As night approaches, our eyes send a signal to the hypothalamus, a small region at the base of the brain, to let us know that it is time to feel tired. Our brain then lets our body know that it is time to release melatonin, thus making us tired. This is why we feel tired at night as our circadian rhythm tends to coincide with the cycle of daytime and night-time. This is also why people who do shift work find it so hard to sleep during the day and stay awake at night.
A dip in energy for most adults usually occurs just after lunch (between 1 and 3 pm) due to their circadian rhythm. With regular quality sleep, you will find that you won’t feel the dips and rises as much. However, if you are sleep deprived, like most, you will notice bigger swings of alertness and sleepiness. Going to bed and getting up around the same time each day – including at the weekend – will help with your circadian rhythm. You may have noticed that you are out of sorts and lacking energy when you break your sleeping pattern especially when things such as jet lag or a social event disrupt your regular sleeping routine. Have you ever been more tired at the weekend even though you probably have had more sleep? That’s the break in your circadian rhythm at play. My advice here is to try to keep your bedtime routine as regular as possible especially if you are someone who struggles to get a good night sleep.
It is important to understand that being underslept is creating an imbalance in your hormones and as such is leaving your body in a stressed state. When your body is in a stressed state, it can’t focus its attention on other things such as burning fat or building muscle. Your energy and productivity levels at work and in training are affected and your hunger levels will be all over the place. My advice is to develop a nighttime routine to restore your sleep pattern.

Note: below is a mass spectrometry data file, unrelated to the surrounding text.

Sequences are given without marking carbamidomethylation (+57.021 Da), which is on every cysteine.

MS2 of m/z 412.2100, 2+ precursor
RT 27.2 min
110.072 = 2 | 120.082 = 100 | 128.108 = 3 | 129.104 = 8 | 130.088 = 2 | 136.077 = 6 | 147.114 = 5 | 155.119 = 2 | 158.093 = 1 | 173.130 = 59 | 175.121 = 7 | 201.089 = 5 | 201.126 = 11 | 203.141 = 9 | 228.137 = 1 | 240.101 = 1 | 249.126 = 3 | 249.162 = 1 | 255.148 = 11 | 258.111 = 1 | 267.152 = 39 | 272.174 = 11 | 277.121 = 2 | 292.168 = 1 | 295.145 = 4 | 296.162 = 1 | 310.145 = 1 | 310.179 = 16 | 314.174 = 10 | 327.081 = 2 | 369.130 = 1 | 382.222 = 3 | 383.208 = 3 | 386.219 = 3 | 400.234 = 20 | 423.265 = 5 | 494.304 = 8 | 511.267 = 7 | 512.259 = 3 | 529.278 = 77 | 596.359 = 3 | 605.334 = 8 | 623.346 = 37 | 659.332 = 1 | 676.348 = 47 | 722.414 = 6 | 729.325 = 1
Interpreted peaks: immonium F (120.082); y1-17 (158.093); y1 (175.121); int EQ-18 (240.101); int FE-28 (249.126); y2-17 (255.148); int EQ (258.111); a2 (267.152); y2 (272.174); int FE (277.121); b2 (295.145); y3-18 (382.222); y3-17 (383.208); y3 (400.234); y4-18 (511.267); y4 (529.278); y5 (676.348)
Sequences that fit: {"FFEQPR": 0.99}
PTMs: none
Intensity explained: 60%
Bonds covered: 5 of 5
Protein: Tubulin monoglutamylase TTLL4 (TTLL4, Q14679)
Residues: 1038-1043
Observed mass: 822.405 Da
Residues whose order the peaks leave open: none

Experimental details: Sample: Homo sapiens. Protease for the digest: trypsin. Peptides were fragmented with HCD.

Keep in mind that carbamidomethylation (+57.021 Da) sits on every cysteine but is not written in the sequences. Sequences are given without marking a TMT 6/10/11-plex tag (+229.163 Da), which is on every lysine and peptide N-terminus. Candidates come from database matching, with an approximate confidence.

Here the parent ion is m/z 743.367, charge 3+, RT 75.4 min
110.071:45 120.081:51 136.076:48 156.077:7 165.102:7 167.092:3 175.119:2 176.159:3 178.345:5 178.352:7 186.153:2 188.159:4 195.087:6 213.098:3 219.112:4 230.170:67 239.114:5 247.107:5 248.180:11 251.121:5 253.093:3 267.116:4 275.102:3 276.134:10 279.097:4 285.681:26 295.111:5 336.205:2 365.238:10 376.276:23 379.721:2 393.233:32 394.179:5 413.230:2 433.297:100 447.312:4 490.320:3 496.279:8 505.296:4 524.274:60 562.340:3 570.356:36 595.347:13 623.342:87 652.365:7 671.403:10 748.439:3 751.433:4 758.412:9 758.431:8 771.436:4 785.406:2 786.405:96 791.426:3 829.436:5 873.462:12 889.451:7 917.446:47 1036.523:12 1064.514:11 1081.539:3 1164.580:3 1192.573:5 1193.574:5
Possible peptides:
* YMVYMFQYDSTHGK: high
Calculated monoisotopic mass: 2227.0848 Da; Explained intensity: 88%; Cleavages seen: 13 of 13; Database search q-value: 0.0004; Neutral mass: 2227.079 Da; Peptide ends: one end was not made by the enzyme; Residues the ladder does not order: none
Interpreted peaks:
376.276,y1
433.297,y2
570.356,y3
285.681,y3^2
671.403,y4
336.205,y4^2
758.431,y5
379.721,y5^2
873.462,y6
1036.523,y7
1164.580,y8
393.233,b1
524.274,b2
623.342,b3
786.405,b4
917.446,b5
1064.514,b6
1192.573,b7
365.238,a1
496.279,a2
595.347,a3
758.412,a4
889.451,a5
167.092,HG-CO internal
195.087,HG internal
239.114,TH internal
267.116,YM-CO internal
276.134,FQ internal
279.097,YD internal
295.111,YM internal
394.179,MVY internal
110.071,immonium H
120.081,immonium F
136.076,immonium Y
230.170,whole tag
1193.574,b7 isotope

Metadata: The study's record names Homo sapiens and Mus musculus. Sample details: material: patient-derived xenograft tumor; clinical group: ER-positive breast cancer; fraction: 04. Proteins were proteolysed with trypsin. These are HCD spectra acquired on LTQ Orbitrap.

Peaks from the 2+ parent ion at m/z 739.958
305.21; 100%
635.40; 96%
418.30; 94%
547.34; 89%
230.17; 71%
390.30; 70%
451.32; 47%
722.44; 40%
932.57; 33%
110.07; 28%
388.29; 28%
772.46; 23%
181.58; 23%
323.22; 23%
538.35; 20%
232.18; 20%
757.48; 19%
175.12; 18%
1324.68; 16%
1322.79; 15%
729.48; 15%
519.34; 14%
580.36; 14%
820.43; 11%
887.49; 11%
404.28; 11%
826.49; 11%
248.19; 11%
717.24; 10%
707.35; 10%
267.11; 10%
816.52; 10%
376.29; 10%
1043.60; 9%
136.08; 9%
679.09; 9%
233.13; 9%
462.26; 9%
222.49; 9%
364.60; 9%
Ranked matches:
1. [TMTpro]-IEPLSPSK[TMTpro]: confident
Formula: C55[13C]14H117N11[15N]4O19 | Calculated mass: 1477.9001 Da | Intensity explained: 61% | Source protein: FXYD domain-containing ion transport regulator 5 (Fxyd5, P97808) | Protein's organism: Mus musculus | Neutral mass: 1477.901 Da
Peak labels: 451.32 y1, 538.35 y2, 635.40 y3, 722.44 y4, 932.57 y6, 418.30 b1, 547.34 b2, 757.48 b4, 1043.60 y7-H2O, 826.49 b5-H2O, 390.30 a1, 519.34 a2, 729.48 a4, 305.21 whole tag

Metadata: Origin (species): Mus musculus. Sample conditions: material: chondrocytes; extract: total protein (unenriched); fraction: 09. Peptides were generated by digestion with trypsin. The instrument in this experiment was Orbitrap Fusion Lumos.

Here are some of my top tips for a strong sleep pattern:
- Regularity: Try to go to bed and get up at the same time even at weekends.
- Darkness: Reduce exposure to artificial light in the evening. Invest in some blackout blinds and put the IPad, phone, and laptop away an hour before bed. Another option here is to invest in a pair of blue light blocking glasses, which will block the artificial blue wavelengths that make your body think that it is still daylight. Even switching off half of the lights in the house an hour before bed will help increase melatonin levels.
- Keep it cool: Your body needs to drop 2-3 degrees Fahrenheit to initiate sleep. It is much easier to fall asleep when you are colder. Reduce the room temperature in your room to make it nice and chilly. Once you jump into your warm bed, you will drift off pretty quickly.
- Avoid Caffeine: Avoid coffee and other stimulants after 3 pm to help your body and mind unwind.
- Write out a to-do list or write in a journal before bed to help the brain relax and not think about what is happening the following day.
By even adopting 1 or 2 of the above tips, your sleep quality may improve dramatically. Give them a go, develop a solid nighttime routine and experience immediate improvements in your fitness, energy, mood, and productivity.
Walker, Mathew. ‘Why we sleep.’ 2017.
Leproult, Rachel and Van Cauter, Eve. Role of Sleep and Sleep Loss in Hormonal Release and Metabolism. 2009.
Stevenson, Shawn. Sleep Smarter 21 Essential Strategies to Sleep Your Way to a Better Body, Better Health, and Bigger Success. 2016.
Youngstedt SD, O’Connor PJ, Dishman RK. The effects of acute exercise on sleep: a quantitative synthesis. Sleep. 1997;20:203–214.
Luyster FS, Strollo PJ, Jr, Zee PC, Walsh JK. Sleep: a health imperative. Sleep. 2012;35:727–734.